Thesis (M.S.)--Virginia Polytechnic Institute and State University, 1992. Vita. Abstract. Includes bibliographical references (leaves 91-101). Also available via the Internet.
Vitamin B₆ retention in all-beef and beef-soy loaves processed by two simulated food-service systemsLi, Yu-tsuan 3 September 1981 (has links)
The effect of 0% (all-beef) and 30% replacement of beef by hydrated soy protein concentrate (beef-soy) on vitamin B₆ retention in meat loaves was investigated. Vitamin B₆, moisture, fat and nitrogen contents were determined in raw meat loaf mixtures, as well as in freshly baked, held, chilled and microwave reheated all-beef and beef-soy loaves. Baking time, internal temperature, weight of the loaves, and volume and weight of the drip were recorded. Retention of vitamin B₆ and heating losses of the all-beef and beef-soy loaves were calculated, based on the raw meat loaf samples. The beef-soy loaves required less time than the all-beef ones to reach an internal temperature of 74°C in a 177°C oven. Compared to the all-beef loaves, the weight of the beef-soy loaves was higher (P<0.05) and the volume of the drip was lower (P<0.05). The all-beef and beef-soy loaves were similar in fat and nitrogen content. Microwave reheating lowered (P<0.05) moisture in both all-beef and beef-soy loaves. Retention of vitamin B₆ in the all-beef and beef-soy loaves was affected by treatment. In freshly baked loaves approximately 91% of the vitamin B₆ was retained in the all-beef loaf, and 97% in the beef-soy ones. Additional losses of vitamin B₆ occurred during holding at 95°C for one hour followed by 70°C for 15 minutes: all-beef and beef-soy loaves, respectively, retained 80 and 89%. For the all-beef and beef-soy loaves, respectively, 88 and 94% of the vitamin B₆ was retained after chilled storage at 2.8°C for 24 hours; and 89 and 98% with microwave reheating for four minutes. For the freshly baked and held all-beef loaves, 4.3 and 5.7% of the vitamin B₆, respectively, was transferred to the drip; and for the beef-soy loaves 0.6 and 0.8% of the vitamin B₆ was recovered in the drip. Graduation date: 1982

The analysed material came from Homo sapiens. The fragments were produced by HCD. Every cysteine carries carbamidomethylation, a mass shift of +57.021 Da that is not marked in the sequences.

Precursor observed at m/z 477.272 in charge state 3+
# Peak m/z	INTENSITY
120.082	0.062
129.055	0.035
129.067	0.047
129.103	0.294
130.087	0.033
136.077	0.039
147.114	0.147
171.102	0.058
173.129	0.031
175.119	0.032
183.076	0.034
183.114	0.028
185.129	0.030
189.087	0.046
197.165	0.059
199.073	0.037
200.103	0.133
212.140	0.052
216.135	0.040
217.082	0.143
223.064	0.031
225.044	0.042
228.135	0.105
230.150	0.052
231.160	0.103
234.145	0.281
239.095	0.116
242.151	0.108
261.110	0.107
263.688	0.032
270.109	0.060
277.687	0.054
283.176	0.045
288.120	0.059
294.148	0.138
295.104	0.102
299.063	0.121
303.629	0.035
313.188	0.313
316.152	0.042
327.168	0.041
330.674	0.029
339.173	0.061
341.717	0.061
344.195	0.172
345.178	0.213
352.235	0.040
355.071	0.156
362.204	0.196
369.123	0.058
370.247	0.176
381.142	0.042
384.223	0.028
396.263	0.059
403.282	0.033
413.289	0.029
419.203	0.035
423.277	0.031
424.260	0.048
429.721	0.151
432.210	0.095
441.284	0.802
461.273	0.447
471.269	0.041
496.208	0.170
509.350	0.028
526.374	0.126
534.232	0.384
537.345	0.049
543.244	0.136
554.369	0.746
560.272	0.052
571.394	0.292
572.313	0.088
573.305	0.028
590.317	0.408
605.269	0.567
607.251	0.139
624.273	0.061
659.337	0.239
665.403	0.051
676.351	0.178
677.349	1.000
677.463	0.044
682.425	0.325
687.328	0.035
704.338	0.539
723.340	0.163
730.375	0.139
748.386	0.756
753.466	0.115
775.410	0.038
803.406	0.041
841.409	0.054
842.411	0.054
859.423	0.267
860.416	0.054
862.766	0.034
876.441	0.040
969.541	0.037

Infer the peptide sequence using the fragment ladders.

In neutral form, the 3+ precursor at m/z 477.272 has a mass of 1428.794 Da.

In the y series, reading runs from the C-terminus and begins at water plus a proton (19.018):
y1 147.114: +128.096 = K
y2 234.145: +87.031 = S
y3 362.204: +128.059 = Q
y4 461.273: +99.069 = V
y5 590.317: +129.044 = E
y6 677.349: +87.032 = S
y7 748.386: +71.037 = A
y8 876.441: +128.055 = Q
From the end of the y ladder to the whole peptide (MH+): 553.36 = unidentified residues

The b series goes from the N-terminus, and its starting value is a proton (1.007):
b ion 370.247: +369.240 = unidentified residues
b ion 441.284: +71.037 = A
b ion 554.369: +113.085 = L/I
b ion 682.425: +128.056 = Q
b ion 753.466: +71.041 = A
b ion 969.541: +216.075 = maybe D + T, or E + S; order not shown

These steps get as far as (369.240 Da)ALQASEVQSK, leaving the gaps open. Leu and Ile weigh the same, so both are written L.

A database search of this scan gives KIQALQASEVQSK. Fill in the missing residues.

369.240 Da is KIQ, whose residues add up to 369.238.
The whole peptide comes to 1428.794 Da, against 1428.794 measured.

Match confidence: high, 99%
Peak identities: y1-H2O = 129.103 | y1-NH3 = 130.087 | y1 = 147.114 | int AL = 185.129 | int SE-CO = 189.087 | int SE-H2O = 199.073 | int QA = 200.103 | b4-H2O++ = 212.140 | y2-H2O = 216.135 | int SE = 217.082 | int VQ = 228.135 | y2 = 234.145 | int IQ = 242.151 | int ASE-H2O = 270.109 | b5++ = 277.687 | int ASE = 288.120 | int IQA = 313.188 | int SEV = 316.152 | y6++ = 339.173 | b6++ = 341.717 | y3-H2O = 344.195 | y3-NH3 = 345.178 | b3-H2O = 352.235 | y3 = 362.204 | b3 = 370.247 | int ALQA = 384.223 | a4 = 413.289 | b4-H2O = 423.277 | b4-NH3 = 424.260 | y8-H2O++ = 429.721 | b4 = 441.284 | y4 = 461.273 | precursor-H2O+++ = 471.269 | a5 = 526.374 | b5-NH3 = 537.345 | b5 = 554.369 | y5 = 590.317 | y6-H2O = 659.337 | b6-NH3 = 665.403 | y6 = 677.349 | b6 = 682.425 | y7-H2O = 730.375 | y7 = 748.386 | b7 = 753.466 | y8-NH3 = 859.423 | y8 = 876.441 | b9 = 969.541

Nygaard, Michael DuWayne
14 August 1980